Google, Haiti, and Taxachusetts

Saturday, January 23, 2010

There have been so many juicy topics to cover, it’s been difficult to keep away. Every time I’m moved to write, though, I really have something else to do or simply don’t want to devote the time to it. That said, here is, in summary, how to think about the following issues:

Google/China: Yes, if Google was #1 in China this wouldn’t have happened, but they’re not and it did. As a result, this is one of the great humanitarian corporate moves of all time. Perhaps the greatest (there’s not a lot of competition, I’m guessing). Google should follow through and close their business there. As arguably the most important corporation in the world, the move will properly shame China and the many companies that remain in that authoritarian country. Here’s a question that any one doing business there should ask: Would I want to live here?

Haiti: Nothing to do in the aftermath but help. In the long term, I’m with David Brooks and Bret Stephenson. Let’s stop giving money to countries “in need.” It does nothing, and may actively do harm. It’s difficult, because it is human nature to try to help fellow humans in need, but it’s also the right thing to do. Certainly, what the first world has been doing for decades has not worked.

Taxachusetts: I would have voted for Scott Brown too. Seriously. I would have voted for a cardboard cutout against Coakley. Although she was inept, I would have done it to send the message. I have said, many times, that if Obama and this Congress can’t get it done, then there is no hope for us. Year one has been an epic, unmitigated failure. Iraq, Afghanistan, secrecy, deficit spending, bank coddling, and worst of all, the healthcare nightmare. I blame Obama for not using his robust post-election strength to strong arm Pelosi (failure) and Reid (failure) immediately. Weak, poorly managed, pathetic. Obama, where are your balls? It’s time to lead.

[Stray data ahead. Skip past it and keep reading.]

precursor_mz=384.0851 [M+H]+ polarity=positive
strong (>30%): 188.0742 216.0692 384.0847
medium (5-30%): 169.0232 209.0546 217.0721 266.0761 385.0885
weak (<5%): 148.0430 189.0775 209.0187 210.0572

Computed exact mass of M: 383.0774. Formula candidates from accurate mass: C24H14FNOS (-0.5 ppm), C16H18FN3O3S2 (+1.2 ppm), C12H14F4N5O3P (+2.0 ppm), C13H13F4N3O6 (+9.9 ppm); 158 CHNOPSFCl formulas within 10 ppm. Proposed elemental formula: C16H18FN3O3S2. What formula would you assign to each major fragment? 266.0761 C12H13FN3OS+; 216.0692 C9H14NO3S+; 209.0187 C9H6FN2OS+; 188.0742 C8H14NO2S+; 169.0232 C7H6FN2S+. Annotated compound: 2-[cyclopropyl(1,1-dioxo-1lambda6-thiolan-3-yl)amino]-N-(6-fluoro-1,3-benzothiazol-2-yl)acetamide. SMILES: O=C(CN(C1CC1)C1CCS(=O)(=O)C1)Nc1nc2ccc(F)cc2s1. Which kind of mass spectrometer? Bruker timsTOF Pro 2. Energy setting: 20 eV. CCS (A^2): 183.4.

And, btw, why do you need the 60 votes? Make an exceptional bill and let the GOP filibuster. Call their bluff. If they do it, and the bill dies, you hang it around their neck. Now, the bill dies, and it’s a Dem failure. Disgraceful.

(But then there would be no healthcare bill, someone wails. So fucking what? Paul Krugman can cry to his cats. This is not the most pressing issue in America. Budget restraint, financial reform, and confiscatory, punitive taxes on very wealth bankers, should be the priority. Followed by a 10% spending cut across the entire government, no exceptions.

We are going to have to suffer, period. Let us start suffering already so we have a shot at not fucking our children.)

The bottom line for me, in all this, is that I have really given up hope. I don’t believe our Congress (and the state legislatures) are capable of introducing the change (ethics, responsible spending) that is necessary.

Something very, very bad is going to happen in the next ten or twenty years. War with China, epic depression/inflation/default, or, in the best case scenario, a benevolent military coup (and a draft) that reforms the government in a way that makes it possible for America to function properly.